Intra-Workout Nutrition Q&A: BCAAs, HBCD, and Supplements on a Budget

TAGS: drop body fat, HBCD, highly branched cyclic dextrin, Intra-Workout Nutrition, cheat meals, body composition, Lean Gains, fasting, nutrient timing, Vincent Dizenzo, clint darden, Mark Dugdale, Brandon Smitley, Skip Hill, Q&A, supplements, strength training

You have questions, team elitefts has answers. This article is a compilation of nutrition questions asked by you, our readers, directly to members of team elitefts. In the last two months, we have covered squat, deadlift, and bench press topics, and are now turning to a specific subset of nutrition: intra-workout supplementation.

In this article, Brandon Smitley, Skip Hill, Clint Darden, Vincent Dizenzo, and Mark Dugdale, answer questions about how to economically use supplements while on a budget, how to use HBCD for improving body composition, fasting, and the importance of nutrient timing.


Supplements on a Budget

Q: I'm on a fair budget and have a question about intra-workout nutrition.

I'm currently taking 5g Glutamine and 5g BCAA's intra-workout but I feel like I could be getting more out of it after reading Mark Dugdale's recent article on his daily diet. 

Any recommendations for a (temporarily) broke bodybuilder? — JAMES 

Brandon Smitley:

Creatine would be a good one, as it's super cheap. Then a quick digesting carb. Obviously it would be nice to get some highly branched cyclic dextrin, but if you are on a budget, just a simple carb powder or Gatorade would be better than nothing.

Skip Hill:

Honestly, I really think that different intra carb sources are overrated.  From the old Vitargo to dextrose to sugar-based Gatorade, I would be shocked if you would ever see or know the difference in your progress.

Instantized BCAAs are cheap in powder form. I am a sponsored athlete and get all of my supplements free every month—whatever I want—and I still only use one thing in my intra: BCAA powder. No glutamine, creatine, NO2, etc.. Think about it for a minute: If I thought there was ANY benefit to putting something else in my intra, I most certainly would, considering it is all free to me.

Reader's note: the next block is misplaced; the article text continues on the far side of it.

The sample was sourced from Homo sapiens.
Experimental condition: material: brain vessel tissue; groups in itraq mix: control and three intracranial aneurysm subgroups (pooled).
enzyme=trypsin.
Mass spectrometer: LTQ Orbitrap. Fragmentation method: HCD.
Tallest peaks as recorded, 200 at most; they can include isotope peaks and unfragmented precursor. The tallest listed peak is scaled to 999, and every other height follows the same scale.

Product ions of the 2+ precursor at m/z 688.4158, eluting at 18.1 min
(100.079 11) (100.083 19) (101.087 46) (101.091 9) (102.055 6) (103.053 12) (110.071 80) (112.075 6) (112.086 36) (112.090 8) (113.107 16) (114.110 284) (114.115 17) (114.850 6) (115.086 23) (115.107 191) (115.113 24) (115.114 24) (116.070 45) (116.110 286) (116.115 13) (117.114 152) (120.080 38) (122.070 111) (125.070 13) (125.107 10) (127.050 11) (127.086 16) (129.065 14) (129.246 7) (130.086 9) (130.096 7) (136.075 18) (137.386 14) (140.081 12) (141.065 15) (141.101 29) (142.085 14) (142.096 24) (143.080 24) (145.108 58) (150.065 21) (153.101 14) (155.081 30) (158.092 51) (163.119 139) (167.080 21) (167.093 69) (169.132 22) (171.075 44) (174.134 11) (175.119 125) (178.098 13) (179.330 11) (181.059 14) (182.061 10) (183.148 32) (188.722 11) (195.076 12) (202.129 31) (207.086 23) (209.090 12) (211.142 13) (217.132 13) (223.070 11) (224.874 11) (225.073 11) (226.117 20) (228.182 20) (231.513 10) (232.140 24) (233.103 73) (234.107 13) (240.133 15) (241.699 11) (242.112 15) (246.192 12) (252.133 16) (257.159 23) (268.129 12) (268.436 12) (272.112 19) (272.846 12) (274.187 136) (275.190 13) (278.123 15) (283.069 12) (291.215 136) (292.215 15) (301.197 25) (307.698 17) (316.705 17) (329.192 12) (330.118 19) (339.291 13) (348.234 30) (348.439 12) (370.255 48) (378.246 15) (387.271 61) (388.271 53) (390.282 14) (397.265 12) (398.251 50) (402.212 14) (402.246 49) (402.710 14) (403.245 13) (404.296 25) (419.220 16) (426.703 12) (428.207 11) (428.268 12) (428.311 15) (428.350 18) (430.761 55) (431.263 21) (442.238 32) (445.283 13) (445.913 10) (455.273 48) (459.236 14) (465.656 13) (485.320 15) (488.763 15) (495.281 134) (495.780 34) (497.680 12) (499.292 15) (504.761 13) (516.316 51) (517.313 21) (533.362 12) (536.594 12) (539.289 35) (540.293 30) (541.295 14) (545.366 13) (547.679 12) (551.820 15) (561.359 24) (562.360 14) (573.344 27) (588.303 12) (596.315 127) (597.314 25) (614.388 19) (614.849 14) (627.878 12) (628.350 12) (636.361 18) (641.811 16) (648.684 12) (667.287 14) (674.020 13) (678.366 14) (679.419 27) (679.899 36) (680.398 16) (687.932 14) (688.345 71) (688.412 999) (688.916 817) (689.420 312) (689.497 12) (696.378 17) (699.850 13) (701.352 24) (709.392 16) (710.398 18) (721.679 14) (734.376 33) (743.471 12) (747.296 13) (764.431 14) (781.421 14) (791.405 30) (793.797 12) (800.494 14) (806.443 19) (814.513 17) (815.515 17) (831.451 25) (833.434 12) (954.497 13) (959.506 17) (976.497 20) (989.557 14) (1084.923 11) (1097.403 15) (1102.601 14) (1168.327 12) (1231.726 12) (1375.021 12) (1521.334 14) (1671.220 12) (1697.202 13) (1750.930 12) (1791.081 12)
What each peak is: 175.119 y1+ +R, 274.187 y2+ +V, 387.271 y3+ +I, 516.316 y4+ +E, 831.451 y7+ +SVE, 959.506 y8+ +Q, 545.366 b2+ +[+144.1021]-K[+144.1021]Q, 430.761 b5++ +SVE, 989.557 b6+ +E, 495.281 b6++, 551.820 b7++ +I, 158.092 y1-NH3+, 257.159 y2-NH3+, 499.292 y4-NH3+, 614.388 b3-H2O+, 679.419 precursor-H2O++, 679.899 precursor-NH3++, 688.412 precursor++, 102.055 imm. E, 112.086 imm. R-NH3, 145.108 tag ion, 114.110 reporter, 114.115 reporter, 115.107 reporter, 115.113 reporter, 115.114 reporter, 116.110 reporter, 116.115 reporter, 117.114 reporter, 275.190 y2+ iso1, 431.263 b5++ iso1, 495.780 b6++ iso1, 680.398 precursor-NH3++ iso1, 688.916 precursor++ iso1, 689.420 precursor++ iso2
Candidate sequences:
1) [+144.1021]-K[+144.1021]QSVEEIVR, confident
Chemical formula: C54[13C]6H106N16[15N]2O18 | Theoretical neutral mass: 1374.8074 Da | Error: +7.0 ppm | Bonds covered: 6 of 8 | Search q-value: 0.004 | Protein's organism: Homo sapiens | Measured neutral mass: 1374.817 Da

Clint Darden:

If you want to go cheap: Drink a 15g protein shake on the way to the gym. Drink another 10-15g mid-session.  Another immediately after. That is a total of two scoops.

Gatorade is cheap but it is not as cheap as most dextrose/maltodextrin mixes. I can buy enough to last me a month for about $15 and every night before bed I will take an empty 1.5 liter bottle and add dex/malto to it so that it contains around 150g carbs. I can drink this during the day or during training.

BCAA's are great but they are already in your protein powder. If you are on a budget it is the cheapest place to get most of what you need.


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HBCD for Improving Body Composition

Q: How do I utilize HBCD carbs in my training when I am trying to lose fat/recomp? I am diligently working to improve my diet and body composition. I am 41 years old, 264 pounds, six-feet tall, and around 29% bodyfat.

I have found over the years of yo-yo diets that I do better with lower carb/higher protein and have finally established better habits with drastically lowering sugar and empty calories. I have recently started a denser training program that keeps me moving between heavy sets of triples in compound movements with short rest periods two days a week, added circuit style training one day a week, and LSD/HR work two days a week. I am trying to dial in a carb/calorie cycling method for the days I train heavy and thought that highly branched cyclic dextrin would help me on the days I am going heavy and hard to get through the specific period of effort, as they are fast acting. Do they essentially work as quick energy or work more as a shuttle for protein and other nutrients to mix with them or both? Any advice would be appreciated. — JEFF